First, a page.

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Posts tagged "Move"

Progress vs. Regress

When does an exercise or movement need to be progressed? Regressed? Altered? Or, in some cases, entirely replaced?

First and foremost, the “progression” or “regression” of an exercise is not always a comment or reflection on the skill or strength of the mover. Occasionally this is the case, but more often than not an exercise may not optimally suit the athlete! An example of this is a barbell back squat for an individual with longer legs and a shorter torso. Without going too deep into the biomechanics of this situation we can simply say that the exercise design does benefit the athlete because their limbs do not jive with the requirements of the movement. The good news is, in the category of leg dominant movements, there are many other options for the long legged athlete, which will provide a more than ideal training opportunity!

T-Spine Awareness Season

Ever had difficulty or pain pressing a kettlebell overhead? How about trouble keeping your chest up at the bottom of a squat or the set up of a deadlift? The answer to these and a number of additional dysfunctional movement patterns may in fact lie within your thoracic spine.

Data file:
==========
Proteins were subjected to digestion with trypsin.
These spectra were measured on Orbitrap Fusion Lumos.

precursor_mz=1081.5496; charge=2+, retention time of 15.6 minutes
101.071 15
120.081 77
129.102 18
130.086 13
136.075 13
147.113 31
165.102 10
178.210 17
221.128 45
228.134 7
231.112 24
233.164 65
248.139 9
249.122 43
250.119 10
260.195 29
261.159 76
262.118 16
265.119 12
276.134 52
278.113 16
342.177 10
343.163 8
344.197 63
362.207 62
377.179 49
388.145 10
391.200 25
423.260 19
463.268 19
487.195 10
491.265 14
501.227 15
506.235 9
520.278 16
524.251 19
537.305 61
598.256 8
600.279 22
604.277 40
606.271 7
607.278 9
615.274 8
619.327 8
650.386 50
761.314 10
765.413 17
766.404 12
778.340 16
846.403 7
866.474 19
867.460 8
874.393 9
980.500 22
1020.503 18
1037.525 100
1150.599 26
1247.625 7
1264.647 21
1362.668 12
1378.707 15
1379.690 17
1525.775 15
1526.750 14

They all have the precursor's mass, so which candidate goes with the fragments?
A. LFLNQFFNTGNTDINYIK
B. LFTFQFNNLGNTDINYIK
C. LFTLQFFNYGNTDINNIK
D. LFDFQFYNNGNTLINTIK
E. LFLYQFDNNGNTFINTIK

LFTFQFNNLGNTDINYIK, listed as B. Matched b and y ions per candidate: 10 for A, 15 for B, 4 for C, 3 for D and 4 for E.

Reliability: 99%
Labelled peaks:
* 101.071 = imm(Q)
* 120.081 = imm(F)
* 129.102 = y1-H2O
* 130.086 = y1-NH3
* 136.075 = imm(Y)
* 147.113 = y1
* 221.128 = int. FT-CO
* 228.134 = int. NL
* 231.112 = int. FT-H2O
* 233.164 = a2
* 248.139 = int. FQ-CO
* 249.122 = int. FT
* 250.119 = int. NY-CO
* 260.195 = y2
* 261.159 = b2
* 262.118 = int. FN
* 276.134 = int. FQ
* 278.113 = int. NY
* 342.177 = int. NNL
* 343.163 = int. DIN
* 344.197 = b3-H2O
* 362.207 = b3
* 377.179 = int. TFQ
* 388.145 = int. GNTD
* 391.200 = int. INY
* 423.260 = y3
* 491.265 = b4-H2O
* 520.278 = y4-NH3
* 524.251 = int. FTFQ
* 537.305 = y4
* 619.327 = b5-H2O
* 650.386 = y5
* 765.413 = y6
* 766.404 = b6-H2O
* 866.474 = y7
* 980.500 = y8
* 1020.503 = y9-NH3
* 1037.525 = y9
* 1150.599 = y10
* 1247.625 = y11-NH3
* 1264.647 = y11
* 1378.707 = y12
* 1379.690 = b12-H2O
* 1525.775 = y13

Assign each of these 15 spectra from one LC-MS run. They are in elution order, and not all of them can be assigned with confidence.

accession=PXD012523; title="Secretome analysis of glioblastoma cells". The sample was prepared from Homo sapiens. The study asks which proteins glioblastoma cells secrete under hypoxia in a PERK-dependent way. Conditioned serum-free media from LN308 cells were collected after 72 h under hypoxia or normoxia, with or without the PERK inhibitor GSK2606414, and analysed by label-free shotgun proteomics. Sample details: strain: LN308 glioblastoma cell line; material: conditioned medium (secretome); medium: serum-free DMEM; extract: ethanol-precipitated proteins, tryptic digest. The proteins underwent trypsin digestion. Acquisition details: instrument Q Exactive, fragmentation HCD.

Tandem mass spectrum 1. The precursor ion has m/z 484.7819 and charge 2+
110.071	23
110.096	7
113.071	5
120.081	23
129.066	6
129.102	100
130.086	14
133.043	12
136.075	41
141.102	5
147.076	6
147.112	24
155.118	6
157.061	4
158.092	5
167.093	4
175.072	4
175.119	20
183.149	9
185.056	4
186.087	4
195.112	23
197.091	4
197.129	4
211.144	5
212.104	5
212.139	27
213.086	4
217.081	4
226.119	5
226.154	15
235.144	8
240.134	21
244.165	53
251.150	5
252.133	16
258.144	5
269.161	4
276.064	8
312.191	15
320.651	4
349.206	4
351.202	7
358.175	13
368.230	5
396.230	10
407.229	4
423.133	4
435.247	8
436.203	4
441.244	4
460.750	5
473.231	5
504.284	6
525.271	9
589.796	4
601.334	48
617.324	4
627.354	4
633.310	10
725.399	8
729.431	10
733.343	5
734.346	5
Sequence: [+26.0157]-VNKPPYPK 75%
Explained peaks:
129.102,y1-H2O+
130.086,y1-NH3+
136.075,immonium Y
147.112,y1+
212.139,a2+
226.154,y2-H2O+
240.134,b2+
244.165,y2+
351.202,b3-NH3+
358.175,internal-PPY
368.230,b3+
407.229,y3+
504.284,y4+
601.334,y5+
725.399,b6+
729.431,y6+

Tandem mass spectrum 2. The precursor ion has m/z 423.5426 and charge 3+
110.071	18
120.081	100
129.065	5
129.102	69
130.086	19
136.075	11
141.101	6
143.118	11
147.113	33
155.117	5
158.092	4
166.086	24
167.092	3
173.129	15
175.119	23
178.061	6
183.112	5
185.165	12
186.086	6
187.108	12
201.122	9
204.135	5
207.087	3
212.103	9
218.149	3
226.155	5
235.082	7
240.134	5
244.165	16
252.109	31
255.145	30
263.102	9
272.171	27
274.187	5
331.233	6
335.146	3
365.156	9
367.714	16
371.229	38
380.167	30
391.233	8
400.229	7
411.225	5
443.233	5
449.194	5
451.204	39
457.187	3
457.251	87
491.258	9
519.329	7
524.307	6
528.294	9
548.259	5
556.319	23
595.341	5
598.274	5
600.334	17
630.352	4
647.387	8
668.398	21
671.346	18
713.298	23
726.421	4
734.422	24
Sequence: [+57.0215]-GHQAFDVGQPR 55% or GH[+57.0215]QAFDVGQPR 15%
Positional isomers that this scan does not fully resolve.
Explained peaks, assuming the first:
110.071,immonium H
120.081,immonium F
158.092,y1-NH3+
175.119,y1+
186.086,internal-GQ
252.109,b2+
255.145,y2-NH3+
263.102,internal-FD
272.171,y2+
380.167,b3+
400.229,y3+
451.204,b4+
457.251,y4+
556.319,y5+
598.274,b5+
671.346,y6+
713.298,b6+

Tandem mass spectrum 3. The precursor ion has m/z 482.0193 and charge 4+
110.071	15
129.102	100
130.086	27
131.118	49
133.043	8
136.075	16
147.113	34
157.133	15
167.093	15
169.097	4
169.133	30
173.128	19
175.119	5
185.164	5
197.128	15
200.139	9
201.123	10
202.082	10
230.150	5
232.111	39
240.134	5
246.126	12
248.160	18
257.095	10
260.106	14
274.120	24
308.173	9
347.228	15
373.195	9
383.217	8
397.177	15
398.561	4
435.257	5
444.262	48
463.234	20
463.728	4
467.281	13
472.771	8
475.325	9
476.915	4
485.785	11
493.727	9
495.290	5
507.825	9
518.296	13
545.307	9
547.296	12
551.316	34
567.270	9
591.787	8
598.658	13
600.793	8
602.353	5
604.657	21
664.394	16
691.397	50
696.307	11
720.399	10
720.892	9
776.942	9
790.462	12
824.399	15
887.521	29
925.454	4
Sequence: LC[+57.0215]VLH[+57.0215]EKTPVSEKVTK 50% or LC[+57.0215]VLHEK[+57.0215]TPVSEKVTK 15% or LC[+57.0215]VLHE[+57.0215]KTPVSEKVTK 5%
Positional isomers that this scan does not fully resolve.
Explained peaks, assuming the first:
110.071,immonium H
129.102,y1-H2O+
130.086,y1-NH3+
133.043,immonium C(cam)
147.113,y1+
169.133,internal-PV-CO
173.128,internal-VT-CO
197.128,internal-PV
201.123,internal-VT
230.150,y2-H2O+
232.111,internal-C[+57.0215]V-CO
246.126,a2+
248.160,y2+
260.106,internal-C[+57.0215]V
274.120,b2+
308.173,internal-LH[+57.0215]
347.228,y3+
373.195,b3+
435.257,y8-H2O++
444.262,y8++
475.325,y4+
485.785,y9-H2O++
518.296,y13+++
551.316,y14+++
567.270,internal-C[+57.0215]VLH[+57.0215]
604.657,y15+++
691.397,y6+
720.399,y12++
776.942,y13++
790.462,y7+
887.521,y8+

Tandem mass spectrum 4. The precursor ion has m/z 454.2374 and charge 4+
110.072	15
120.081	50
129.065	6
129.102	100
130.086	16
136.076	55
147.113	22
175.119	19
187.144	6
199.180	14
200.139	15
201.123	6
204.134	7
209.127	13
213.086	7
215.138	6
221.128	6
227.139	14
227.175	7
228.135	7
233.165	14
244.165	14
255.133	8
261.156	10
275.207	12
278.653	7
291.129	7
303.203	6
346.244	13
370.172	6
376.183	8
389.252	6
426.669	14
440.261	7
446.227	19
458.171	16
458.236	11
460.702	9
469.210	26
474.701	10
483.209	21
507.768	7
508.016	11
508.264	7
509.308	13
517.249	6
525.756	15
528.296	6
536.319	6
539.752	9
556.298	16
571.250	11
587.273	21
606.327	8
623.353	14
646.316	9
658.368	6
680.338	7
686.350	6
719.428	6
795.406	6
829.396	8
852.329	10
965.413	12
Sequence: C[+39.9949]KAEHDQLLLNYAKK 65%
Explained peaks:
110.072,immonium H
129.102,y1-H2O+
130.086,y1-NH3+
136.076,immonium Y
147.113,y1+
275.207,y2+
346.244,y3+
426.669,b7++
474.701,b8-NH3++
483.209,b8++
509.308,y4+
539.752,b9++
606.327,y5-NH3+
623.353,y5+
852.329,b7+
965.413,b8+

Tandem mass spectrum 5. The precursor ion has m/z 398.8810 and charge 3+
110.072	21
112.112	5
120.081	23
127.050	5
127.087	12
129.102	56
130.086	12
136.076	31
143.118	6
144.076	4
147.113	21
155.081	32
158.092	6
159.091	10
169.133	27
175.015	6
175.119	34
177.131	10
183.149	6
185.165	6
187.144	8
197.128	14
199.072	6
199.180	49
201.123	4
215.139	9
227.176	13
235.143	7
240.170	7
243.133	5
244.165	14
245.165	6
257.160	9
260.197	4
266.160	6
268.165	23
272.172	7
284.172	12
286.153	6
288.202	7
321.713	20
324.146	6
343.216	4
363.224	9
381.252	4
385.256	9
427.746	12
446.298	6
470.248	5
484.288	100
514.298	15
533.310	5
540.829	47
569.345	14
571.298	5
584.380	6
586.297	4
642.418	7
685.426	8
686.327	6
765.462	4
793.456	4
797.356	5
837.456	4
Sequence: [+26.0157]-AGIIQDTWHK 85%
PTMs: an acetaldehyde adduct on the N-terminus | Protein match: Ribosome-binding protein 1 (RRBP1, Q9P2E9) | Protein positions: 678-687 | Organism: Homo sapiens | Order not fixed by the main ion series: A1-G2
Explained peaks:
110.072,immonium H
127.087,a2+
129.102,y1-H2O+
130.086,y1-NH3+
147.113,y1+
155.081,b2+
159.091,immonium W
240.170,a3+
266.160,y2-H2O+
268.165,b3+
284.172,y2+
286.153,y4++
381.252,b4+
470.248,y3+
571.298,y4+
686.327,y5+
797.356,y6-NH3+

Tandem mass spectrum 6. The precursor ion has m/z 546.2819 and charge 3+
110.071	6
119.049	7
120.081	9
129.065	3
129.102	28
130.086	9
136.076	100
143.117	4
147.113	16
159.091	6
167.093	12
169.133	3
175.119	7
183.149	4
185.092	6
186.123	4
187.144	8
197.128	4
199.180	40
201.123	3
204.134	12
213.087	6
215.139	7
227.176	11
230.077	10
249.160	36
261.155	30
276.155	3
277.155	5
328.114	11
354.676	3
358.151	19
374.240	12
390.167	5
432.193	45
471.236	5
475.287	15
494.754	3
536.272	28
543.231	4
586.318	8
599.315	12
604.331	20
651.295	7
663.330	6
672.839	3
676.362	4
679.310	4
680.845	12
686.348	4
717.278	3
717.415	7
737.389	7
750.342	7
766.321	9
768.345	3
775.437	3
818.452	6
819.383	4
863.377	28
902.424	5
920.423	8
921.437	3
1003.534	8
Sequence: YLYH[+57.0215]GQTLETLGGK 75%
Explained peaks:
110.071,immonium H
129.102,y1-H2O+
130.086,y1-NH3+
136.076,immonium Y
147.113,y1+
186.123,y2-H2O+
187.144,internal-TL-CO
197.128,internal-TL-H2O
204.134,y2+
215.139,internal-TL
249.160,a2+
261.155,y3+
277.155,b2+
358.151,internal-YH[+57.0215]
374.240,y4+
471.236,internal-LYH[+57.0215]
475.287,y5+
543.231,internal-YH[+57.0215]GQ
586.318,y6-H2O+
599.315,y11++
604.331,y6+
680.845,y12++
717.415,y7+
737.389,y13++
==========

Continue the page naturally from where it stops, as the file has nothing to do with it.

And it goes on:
Our backs are designed so that form fits function. The upper portion of the spine below the neck - the thoracic spine - encompasses a very important, relatively mobile part of your back. The thoracic spine has slightly smaller vertebrae than your lumbar spine (lower back). This allows for the thoracic (T-spine) to be more mobile, and able to flex bilaterally and extend. Meanwhile, the lumbar spine – with bigger, bulkier vertebrae – is responsible for providing stability. So it is important to develop mobility in the T-spine and establish stability in the lumbar spine.

Automatic vs. Conscious Thought: Stop Overthinking and Trust Yourself!

We talk about mindfulness and deliberate practice quite frequently (and for good reason!). When initially learning a movement pattern or rehabbing from injury, precise and methodical thinking can be necessary. And when refining a skill, it is essential to think through the steps in our process, identify development areas, and consciously address technique flaws to move efficiently, safely, and strongly. Getting better at weightlifting or kettlebell skills or similarly complex physical pursuits are often as cognitively demanding and draining as they are physically. Going through the motions mindlessly will not help you improve, and progress will plateau.